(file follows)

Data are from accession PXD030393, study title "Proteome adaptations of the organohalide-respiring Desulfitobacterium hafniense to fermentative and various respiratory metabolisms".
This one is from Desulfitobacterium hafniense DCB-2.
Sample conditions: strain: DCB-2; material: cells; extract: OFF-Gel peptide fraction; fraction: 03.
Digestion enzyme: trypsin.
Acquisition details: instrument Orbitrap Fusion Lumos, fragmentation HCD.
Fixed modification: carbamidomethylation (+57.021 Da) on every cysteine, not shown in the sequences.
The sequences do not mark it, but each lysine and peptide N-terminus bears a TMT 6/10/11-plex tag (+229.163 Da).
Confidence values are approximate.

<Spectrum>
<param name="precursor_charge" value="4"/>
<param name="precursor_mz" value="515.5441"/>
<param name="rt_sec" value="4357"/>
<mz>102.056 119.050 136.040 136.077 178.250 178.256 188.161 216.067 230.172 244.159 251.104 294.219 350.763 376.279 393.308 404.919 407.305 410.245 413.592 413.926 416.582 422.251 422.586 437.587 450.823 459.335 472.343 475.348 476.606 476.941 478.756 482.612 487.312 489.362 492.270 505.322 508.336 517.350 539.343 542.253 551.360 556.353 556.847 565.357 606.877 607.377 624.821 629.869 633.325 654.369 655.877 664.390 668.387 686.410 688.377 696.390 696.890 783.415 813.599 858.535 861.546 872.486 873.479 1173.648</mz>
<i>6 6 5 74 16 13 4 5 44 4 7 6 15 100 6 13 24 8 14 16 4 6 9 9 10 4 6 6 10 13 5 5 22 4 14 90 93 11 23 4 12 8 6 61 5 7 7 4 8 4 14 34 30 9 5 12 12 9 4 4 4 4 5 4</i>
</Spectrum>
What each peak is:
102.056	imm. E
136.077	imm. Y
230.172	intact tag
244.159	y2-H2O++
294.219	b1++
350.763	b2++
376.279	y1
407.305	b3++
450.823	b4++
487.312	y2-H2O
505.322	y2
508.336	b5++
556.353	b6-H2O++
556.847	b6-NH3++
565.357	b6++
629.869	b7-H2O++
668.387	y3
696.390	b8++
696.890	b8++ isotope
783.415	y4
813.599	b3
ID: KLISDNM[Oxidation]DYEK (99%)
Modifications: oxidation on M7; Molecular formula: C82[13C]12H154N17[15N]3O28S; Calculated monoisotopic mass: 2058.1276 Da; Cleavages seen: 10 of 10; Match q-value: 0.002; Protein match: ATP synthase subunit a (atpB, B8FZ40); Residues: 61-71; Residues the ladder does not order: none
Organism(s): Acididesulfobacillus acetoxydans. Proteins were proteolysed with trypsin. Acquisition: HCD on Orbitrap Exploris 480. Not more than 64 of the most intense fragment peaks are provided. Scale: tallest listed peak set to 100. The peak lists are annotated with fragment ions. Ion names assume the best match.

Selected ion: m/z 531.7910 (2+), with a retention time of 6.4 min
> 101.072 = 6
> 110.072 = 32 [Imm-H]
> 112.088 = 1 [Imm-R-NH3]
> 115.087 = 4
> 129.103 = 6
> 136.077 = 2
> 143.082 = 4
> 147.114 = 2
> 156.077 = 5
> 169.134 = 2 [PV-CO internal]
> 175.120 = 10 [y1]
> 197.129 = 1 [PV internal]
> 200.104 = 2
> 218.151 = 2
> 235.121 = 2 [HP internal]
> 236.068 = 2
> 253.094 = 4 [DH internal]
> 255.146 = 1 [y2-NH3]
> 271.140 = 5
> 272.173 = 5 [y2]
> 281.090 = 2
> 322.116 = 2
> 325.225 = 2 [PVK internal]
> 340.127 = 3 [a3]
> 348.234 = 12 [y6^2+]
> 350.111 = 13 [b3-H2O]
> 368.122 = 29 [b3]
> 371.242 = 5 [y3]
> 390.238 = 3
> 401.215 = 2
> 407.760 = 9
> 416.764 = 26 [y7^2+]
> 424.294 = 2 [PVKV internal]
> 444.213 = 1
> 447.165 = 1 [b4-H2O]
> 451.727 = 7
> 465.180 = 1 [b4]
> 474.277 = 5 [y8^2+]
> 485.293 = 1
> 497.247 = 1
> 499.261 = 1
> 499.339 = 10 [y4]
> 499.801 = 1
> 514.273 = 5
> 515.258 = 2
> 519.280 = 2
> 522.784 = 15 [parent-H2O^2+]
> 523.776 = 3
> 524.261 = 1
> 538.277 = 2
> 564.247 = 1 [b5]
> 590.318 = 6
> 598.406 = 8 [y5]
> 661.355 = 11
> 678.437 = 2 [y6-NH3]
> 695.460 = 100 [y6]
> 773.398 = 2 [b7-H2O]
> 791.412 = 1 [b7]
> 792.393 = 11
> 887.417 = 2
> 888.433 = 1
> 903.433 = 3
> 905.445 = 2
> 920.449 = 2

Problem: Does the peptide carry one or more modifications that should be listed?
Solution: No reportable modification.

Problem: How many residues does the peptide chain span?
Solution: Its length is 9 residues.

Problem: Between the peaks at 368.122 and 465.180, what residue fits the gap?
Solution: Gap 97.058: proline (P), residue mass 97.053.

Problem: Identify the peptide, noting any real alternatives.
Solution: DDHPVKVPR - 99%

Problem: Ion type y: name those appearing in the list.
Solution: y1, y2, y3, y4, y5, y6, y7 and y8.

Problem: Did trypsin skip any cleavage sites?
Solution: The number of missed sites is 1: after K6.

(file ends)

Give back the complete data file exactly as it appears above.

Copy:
Data are from accession PXD030393, study title "Proteome adaptations of the organohalide-respiring Desulfitobacterium hafniense to fermentative and various respiratory metabolisms".
This one is from Desulfitobacterium hafniense DCB-2.
Sample conditions: strain: DCB-2; material: cells; extract: OFF-Gel peptide fraction; fraction: 03.
Digestion enzyme: trypsin.
Acquisition details: instrument Orbitrap Fusion Lumos, fragmentation HCD.
Fixed modification: carbamidomethylation (+57.021 Da) on every cysteine, not shown in the sequences.
The sequences do not mark it, but each lysine and peptide N-terminus bears a TMT 6/10/11-plex tag (+229.163 Da).
Confidence values are approximate.

<Spectrum>
<param name="precursor_charge" value="4"/>
<param name="precursor_mz" value="515.5441"/>
<param name="rt_sec" value="4357"/>
<mz>102.056 119.050 136.040 136.077 178.250 178.256 188.161 216.067 230.172 244.159 251.104 294.219 350.763 376.279 393.308 404.919 407.305 410.245 413.592 413.926 416.582 422.251 422.586 437.587 450.823 459.335 472.343 475.348 476.606 476.941 478.756 482.612 487.312 489.362 492.270 505.322 508.336 517.350 539.343 542.253 551.360 556.353 556.847 565.357 606.877 607.377 624.821 629.869 633.325 654.369 655.877 664.390 668.387 686.410 688.377 696.390 696.890 783.415 813.599 858.535 861.546 872.486 873.479 1173.648</mz>
<i>6 6 5 74 16 13 4 5 44 4 7 6 15 100 6 13 24 8 14 16 4 6 9 9 10 4 6 6 10 13 5 5 22 4 14 90 93 11 23 4 12 8 6 61 5 7 7 4 8 4 14 34 30 9 5 12 12 9 4 4 4 4 5 4</i>
</Spectrum>
What each peak is:
102.056	imm. E
136.077	imm. Y
230.172	intact tag
244.159	y2-H2O++
294.219	b1++
350.763	b2++
376.279	y1
407.305	b3++
450.823	b4++
487.312	y2-H2O
505.322	y2
508.336	b5++
556.353	b6-H2O++
556.847	b6-NH3++
565.357	b6++
629.869	b7-H2O++
668.387	y3
696.390	b8++
696.890	b8++ isotope
783.415	y4
813.599	b3
ID: KLISDNM[Oxidation]DYEK (99%)
Modifications: oxidation on M7; Molecular formula: C82[13C]12H154N17[15N]3O28S; Calculated monoisotopic mass: 2058.1276 Da; Cleavages seen: 10 of 10; Match q-value: 0.002; Protein match: ATP synthase subunit a (atpB, B8FZ40); Residues: 61-71; Residues the ladder does not order: none
Organism(s): Acididesulfobacillus acetoxydans. Proteins were proteolysed with trypsin. Acquisition: HCD on Orbitrap Exploris 480. Not more than 64 of the most intense fragment peaks are provided. Scale: tallest listed peak set to 100. The peak lists are annotated with fragment ions. Ion names assume the best match.

Selected ion: m/z 531.7910 (2+), with a retention time of 6.4 min
> 101.072 = 6
> 110.072 = 32 [Imm-H]
> 112.088 = 1 [Imm-R-NH3]
> 115.087 = 4
> 129.103 = 6
> 136.077 = 2
> 143.082 = 4
> 147.114 = 2
> 156.077 = 5
> 169.134 = 2 [PV-CO internal]
> 175.120 = 10 [y1]
> 197.129 = 1 [PV internal]
> 200.104 = 2
> 218.151 = 2
> 235.121 = 2 [HP internal]
> 236.068 = 2
> 253.094 = 4 [DH internal]
> 255.146 = 1 [y2-NH3]
> 271.140 = 5
> 272.173 = 5 [y2]
> 281.090 = 2
> 322.116 = 2
> 325.225 = 2 [PVK internal]
> 340.127 = 3 [a3]
> 348.234 = 12 [y6^2+]
> 350.111 = 13 [b3-H2O]
> 368.122 = 29 [b3]
> 371.242 = 5 [y3]
> 390.238 = 3
> 401.215 = 2
> 407.760 = 9
> 416.764 = 26 [y7^2+]
> 424.294 = 2 [PVKV internal]
> 444.213 = 1
> 447.165 = 1 [b4-H2O]
> 451.727 = 7
> 465.180 = 1 [b4]
> 474.277 = 5 [y8^2+]
> 485.293 = 1
> 497.247 = 1
> 499.261 = 1
> 499.339 = 10 [y4]
> 499.801 = 1
> 514.273 = 5
> 515.258 = 2
> 519.280 = 2
> 522.784 = 15 [parent-H2O^2+]
> 523.776 = 3
> 524.261 = 1
> 538.277 = 2
> 564.247 = 1 [b5]
> 590.318 = 6
> 598.406 = 8 [y5]
> 661.355 = 11
> 678.437 = 2 [y6-NH3]
> 695.460 = 100 [y6]
> 773.398 = 2 [b7-H2O]
> 791.412 = 1 [b7]
> 792.393 = 11
> 887.417 = 2
> 888.433 = 1
> 903.433 = 3
> 905.445 = 2
> 920.449 = 2

Problem: Does the peptide carry one or more modifications that should be listed?
Solution: No reportable modification.

Problem: How many residues does the peptide chain span?
Solution: Its length is 9 residues.

Problem: Between the peaks at 368.122 and 465.180, what residue fits the gap?
Solution: Gap 97.058: proline (P), residue mass 97.053.

Problem: Identify the peptide, noting any real alternatives.
Solution: DDHPVKVPR - 99%

Problem: Ion type y: name those appearing in the list.
Solution: y1, y2, y3, y4, y5, y6, y7 and y8.

Problem: Did trypsin skip any cleavage sites?
Solution: The number of missed sites is 1: after K6.